A History of Twelfth-Century Western Philosophy by Peter Dronke

By Peter Dronke

This is often the 1st accomplished examine of the philosophical achievements of twelfth-century Western Europe. it's the collaboration of fifteen students whose special survey makes available the highbrow preoccupations of the interval, with all texts stated in English translation all through. After a dialogue of the cultural context of twelfth-century hypothesis, and a few of the most streams of suggestion - Platonic, Stoic, and Arabic - that quickened it, comes a characterisation of the recent difficulties and views of the interval, in medical inquiry, speculative grammar, and common sense. this can be by way of a better exam of the particular good points of a few of the main cutting edge thinkers of the time, from Anselm and Abelard to the varsity of Chartres. a last part exhibits the effect of newly recovered works of Aristotle within the twelfth-century West.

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A similarly vivid sense of the autonomy and coherence of the natural order pervades the writings of William of Conches on the philosophic! mundi. For him as for Thierry natural processes are the channels through which divine power informs the universe, and hence to study nature is to acknowledge God's grandeur, rather than to encroach upon it. Both authors are remarkable also in viewing their work as ancillary to the propagation of ancient wisdom. Though many of his contemporaries tended to reject the substance of the teaching of pagan authors while borrowing from their methodology, the noble preface to the Heptateuchon, Thierry's great compendium of material on the Liberal Arts, boasts of presenting, not Thierry's own thoughts, but the very texts of the auctores in each Art.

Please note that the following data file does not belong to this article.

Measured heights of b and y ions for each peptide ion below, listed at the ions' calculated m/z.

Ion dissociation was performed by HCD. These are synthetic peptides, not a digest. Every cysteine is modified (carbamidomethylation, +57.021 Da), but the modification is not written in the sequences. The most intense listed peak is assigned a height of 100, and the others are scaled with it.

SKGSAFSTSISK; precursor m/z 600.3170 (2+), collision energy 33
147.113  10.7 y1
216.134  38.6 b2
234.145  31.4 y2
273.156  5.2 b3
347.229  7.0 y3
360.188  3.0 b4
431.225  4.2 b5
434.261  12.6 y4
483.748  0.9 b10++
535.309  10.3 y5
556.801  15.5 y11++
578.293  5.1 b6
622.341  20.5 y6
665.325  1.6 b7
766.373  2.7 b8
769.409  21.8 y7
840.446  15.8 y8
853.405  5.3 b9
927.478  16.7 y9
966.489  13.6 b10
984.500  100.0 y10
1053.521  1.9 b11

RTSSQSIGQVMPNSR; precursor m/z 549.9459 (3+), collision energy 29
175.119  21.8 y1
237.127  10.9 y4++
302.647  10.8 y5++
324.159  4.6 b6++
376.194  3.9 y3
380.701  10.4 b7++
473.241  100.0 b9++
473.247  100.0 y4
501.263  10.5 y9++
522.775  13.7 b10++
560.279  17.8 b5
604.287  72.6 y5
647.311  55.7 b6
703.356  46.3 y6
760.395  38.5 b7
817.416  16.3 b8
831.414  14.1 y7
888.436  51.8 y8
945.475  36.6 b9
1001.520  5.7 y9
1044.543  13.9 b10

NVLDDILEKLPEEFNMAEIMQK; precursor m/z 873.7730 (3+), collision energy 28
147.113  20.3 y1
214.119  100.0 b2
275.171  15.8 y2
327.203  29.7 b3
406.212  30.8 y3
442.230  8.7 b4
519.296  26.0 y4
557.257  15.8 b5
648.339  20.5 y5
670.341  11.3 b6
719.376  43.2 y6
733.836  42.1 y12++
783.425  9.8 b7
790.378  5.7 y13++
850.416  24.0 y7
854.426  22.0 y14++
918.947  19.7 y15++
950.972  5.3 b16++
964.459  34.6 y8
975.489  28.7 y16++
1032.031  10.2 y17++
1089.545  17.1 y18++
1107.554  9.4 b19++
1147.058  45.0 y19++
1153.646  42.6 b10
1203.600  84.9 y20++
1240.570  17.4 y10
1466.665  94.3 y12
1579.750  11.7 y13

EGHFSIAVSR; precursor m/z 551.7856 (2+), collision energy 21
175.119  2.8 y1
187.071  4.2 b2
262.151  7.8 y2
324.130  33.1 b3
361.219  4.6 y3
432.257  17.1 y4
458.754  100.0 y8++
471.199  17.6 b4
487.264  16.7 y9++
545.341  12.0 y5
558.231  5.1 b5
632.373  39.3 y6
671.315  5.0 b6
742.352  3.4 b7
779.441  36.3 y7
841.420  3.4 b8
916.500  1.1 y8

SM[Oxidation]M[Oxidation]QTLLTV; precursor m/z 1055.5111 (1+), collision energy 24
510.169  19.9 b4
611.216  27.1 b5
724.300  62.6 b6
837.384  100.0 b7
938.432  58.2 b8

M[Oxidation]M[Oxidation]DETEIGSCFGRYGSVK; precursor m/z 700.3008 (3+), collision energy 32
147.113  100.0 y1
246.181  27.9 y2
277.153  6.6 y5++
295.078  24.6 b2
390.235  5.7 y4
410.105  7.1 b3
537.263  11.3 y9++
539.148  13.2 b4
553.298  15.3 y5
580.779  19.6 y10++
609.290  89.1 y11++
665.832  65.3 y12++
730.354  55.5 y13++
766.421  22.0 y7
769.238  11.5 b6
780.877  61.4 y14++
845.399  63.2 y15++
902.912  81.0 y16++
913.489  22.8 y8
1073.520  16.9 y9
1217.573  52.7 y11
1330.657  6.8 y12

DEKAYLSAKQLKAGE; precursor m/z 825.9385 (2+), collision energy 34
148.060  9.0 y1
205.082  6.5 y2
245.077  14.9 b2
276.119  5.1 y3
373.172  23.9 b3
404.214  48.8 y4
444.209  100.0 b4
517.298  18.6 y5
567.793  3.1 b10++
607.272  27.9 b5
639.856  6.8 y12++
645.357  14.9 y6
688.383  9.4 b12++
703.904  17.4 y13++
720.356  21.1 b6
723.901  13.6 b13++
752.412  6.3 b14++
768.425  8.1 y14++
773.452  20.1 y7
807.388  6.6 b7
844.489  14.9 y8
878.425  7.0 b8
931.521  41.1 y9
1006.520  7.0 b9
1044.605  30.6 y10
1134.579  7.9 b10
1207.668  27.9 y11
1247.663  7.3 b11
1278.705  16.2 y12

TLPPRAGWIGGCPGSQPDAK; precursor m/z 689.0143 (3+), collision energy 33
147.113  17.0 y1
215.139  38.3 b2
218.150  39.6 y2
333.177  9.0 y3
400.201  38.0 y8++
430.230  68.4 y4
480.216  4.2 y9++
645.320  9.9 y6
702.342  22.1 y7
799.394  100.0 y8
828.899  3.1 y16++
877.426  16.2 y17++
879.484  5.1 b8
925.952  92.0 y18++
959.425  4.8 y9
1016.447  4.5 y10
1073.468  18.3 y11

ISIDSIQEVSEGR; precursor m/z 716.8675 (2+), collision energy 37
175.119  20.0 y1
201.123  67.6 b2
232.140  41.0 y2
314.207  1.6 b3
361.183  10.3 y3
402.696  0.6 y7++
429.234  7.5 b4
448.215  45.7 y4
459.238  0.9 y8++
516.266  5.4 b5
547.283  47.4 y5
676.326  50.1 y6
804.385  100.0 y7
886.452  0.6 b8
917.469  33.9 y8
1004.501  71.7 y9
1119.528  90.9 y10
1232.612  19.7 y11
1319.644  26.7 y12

But we may nonetheless take his picture of the opus consutnmatum, the authoritative text in which all the Arts collaborate to lead the student to virtue and an understanding of the consilia naturae, as embodying the larger objectives that the pedagogy of Bernard and his followers was intended to realize. We have further evidence for this kind of teaching, and for the use of literary criticism in the lectio philosophorum, in the commentaries of William of Conches, who was almost certainly Bernard's student, and who, John of Salisbury tells us, carried forward Bernard's methods.

See also the commentary o f j . ). The Didascalicon of Hugh of Si. Victor (New York 1961), pp. 175-82, 195-6. 33 Taylor 1961, pp. 11-19. 34 Jeauneau 1963. Philosophy, cosmology and the Renaissance 33 marked in the work of William, and represents another area in which the work of these thinkers combines the old and the new. Bernard of Chartres, in many ways the father of the group, has been called the last of the Carolingian grammarians,35 and in what we know of his teaching there is little that differs from the methods of glossing curriculum authors that had been used by Eriugena and Remigius of Auxerre.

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